Commonwealth Club honors the Wojcicki family 

click to enlarge The Wojcicki family – from left, Esther, Susan, Stanley, Janet and Anne – are being honored by the Commonwealth Club. - COURTESY PHOTO
  • Courtesy Photo
  • The Wojcicki family – from left, Esther, Susan, Stanley, Janet and Anne – are being honored by the Commonwealth Club.

Teacher Esther Wojcicki doesn’t know for sure, but she thinks one of her former students — or influential parents of her former students — may be the reason she and her immediate family are being recognized by the Commonwealth Club for their extraordinary contributions to society.

“We have no idea how they discovered us. We were taken by surprise and very honored,” says Wojcicki, who, with husband Stanley and daughters Susan, Janet and Ann, are being honored Wednesday in The City at the organization’s 110th anniversary dinner. It’s the first time in the group’s history that an entire family is earning such accolades.  

Esther Wojcicki, a journalism instructor at Palo Alto High School for 30 years and board member of Creative Commons, a nonprofit that encourages the legal sharing of knowledge via the Internet, and Stanley Wojcicki, a Stanford physics professor who has done groundbreaking work on subatomic particles called neutrinos, will take home Lifetime Achievement Awards.

Susan, senior vice president of advertising at Google; Janet, a professor of pediatrics at UC San Francisco; and Anne, co-founder of 23andMe, a company that developed a personal DNA analysis kit, are earning Distinguished Citizen Awards, as is Jed York, CEO of the  49ers.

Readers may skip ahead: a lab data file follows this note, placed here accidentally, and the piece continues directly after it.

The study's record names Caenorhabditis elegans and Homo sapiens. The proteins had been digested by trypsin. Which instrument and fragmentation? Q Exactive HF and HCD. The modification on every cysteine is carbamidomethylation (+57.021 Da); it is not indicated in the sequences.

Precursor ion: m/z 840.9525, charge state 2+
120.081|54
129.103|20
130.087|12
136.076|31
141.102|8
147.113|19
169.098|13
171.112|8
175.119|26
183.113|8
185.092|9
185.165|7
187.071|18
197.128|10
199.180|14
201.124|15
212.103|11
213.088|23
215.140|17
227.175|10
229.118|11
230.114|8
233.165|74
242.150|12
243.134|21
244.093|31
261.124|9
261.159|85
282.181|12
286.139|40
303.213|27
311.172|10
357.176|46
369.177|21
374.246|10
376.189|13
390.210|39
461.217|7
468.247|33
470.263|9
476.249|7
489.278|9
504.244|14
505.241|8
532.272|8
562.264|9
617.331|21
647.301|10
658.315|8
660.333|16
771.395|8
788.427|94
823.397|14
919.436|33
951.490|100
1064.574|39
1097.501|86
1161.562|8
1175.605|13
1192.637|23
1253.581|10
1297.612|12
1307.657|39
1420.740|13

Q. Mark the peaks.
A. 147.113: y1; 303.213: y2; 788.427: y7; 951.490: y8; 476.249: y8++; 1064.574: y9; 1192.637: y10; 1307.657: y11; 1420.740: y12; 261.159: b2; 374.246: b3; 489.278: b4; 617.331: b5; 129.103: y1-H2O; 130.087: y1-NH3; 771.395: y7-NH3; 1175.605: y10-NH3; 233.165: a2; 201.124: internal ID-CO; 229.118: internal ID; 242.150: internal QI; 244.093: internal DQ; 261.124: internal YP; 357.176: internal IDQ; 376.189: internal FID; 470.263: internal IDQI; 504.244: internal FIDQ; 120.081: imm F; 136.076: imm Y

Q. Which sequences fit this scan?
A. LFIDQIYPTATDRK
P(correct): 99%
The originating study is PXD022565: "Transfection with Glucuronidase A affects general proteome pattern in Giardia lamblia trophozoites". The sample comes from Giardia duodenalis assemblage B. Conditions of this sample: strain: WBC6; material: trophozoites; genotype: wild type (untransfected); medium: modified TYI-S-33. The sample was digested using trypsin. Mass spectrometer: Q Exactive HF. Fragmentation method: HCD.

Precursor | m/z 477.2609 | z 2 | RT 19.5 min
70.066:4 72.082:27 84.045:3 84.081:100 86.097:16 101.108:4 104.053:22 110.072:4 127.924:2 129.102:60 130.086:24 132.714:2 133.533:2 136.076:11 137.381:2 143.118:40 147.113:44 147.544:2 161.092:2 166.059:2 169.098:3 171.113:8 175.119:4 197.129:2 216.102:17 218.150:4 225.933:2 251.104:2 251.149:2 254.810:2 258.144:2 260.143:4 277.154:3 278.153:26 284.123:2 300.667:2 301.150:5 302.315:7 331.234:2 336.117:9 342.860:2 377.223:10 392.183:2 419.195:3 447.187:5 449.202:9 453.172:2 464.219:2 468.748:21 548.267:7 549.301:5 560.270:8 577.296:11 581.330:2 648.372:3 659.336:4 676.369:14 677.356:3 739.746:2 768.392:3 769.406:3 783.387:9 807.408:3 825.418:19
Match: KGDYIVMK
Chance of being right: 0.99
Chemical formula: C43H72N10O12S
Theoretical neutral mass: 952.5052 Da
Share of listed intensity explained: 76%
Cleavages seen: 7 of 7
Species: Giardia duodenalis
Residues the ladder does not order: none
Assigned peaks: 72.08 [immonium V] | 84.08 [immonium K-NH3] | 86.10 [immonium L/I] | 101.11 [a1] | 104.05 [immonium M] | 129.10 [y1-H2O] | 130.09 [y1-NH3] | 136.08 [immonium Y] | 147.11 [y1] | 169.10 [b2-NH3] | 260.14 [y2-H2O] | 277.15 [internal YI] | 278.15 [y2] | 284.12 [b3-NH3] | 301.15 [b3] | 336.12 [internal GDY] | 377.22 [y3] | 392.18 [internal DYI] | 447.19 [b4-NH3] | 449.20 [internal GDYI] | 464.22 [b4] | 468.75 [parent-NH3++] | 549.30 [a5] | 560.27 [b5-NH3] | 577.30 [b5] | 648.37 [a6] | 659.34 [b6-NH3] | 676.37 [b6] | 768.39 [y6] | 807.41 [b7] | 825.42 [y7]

Esther Wojcicki isn’t particularly surprised by her daughters’ success.

“My philosophy is to give kids as much independence as possible,” she says.

She adds: “We taught them how to read early. It made them feel capable and ahead of other kids, and they were interested and felt empowered.”

There was also a matter of need: Susan was baby-sitting for younger sister Janet at age 4, says Esther Wojcicki: “I wanted help, so I said, ‘I will teach them how to help.’”

Applying the same collaborative, interactive principles in the classroom early in her career — “I threw away the textbook” — Esther Wojcicki didn’t please her superiors. But she solved the problem by asking her students to behave like they did in other classes when the principal visited, and they were willing co-conspirators. Years later, she received awards for her innovative teaching methods and journalism program, which has grown from 19 kids and one typewriter to more than 600 students and about 150 computers.  

Her interest in journalism began when, as a teen, she showed up at a San Fernando Valley weekly and learned on the job, reporting on local government when the older guys in the office didn’t want to go to meetings.

Like her husband, she has an interest in science, but, due to her economic situation, did not study zoology in college as she thought she might.

But she can hold her own in a conversation with her husband and his colleagues: “I’m able to mouth the words. In fact, I don’t really understand what I’m talking about, but I’m good at sounding like I do,” she says.

 lkatz@sfexaminer.com

The Commonwealth Club’s 25th annual Distinguished Citizen Award Dinner is at 5:30 p.m. Wednesday af the Palace Hotel, 2 Montgomery St., S.F., For information, call (415) 869-5909, visit www.commonwealthclub.org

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Leslie Katz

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